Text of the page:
Fiber intake was evaluated in quintiles as indicator (dummy) variables and as a continuous variable. Cox proportional hazards models were used to estimate risk, with time calculated from study entry until the earliest of the first event under consideration, death, or June 30, 2000. To assess for confounding, multivariate Cox models were used. Prespecified covariates included age and sex. Other risk factors and dietary characteristics were added, both individually and in groups, based on clinical interest or if they appreciably altered (±3%) the hazard ratio (HR) associated with cereal, fruit, or vegetable fiber consumption. Tests for linear trend were calculated by assigning the medians of intake in quintiles treated as a continuous variable. Potential effect modification was assessed for age, sex, and diabetes using likelihood ratio tests and cross-products (interaction terms) of exposures and covariates. All P values are 2-tailed and <.05 was the level of significance. Analyses were performed using Stata 7.0 (Stata Corp, College Station, Tex), using the updated Cardiovascular Health Study database incorporating minor corrections through April 2002.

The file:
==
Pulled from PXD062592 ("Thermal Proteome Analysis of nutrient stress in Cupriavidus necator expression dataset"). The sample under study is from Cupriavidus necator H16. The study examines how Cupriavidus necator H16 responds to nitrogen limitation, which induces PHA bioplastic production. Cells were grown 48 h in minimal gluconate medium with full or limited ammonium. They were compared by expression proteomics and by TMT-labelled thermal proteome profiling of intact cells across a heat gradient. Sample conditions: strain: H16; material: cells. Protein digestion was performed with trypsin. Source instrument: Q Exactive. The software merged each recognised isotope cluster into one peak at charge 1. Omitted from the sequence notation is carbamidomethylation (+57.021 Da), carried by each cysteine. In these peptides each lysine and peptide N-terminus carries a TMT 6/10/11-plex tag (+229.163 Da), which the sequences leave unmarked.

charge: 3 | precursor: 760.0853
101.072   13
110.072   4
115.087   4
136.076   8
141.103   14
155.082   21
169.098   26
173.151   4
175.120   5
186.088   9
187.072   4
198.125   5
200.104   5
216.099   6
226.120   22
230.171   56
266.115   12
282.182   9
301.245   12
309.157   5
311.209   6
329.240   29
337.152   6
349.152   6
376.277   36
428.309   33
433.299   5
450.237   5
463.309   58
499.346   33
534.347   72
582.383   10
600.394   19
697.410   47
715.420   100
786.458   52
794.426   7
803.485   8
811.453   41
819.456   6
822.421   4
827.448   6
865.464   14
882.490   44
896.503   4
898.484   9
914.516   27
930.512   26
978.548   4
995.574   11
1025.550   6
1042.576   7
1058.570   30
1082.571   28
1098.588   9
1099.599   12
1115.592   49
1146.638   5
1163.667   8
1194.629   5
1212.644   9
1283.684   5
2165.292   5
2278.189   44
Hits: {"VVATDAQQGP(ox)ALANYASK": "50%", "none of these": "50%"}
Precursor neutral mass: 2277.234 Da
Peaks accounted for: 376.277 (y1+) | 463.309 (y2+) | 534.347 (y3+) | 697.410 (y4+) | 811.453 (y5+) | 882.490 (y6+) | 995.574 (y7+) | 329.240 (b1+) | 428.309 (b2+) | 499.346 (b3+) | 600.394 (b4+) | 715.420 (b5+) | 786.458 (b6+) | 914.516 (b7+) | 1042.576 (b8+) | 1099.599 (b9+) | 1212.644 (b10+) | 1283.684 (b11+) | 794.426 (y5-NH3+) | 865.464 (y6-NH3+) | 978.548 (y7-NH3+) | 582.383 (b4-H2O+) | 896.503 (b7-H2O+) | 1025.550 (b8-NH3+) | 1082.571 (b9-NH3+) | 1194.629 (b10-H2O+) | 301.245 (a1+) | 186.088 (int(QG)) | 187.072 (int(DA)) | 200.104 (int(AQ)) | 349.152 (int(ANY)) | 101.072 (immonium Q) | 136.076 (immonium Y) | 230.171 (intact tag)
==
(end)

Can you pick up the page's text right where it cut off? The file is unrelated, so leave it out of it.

Fiber Consumption

Average consumption of cereal fiber was 4.2 g/d; fruit fiber, 5.2 g/d; vegetable fiber, 6.9 g/d; and total fiber, 16.2 g/d. The main foods contributing to cereal fiber intake were dark breads and high fiber or bran cereals; to fruit fiber intake, apples, oranges, and bananas; and to vegetable fiber intake, beans, broccoli, peas, corn, and cauliflower. Fiber intake varied substantially, with average intake in the highest quintile being 7.9, 9.1, and 11.7 g/d for cereal, fruit, and vegetable fiber, compared with 0.8, 1.7, and 2.9 g/d in the lowest quintile, respectively. Greater fiber intake from each source was modestly correlated with fiber intake from the other 2 sources (between cereal and fruit fiber intake, Spearman correlation [r] = 0.16, P<.001; between cereal and vegetable fiber intake, r = 0.12, P<.001; and between fruit and vegetable fiber intake, r = 0.24, P<.001).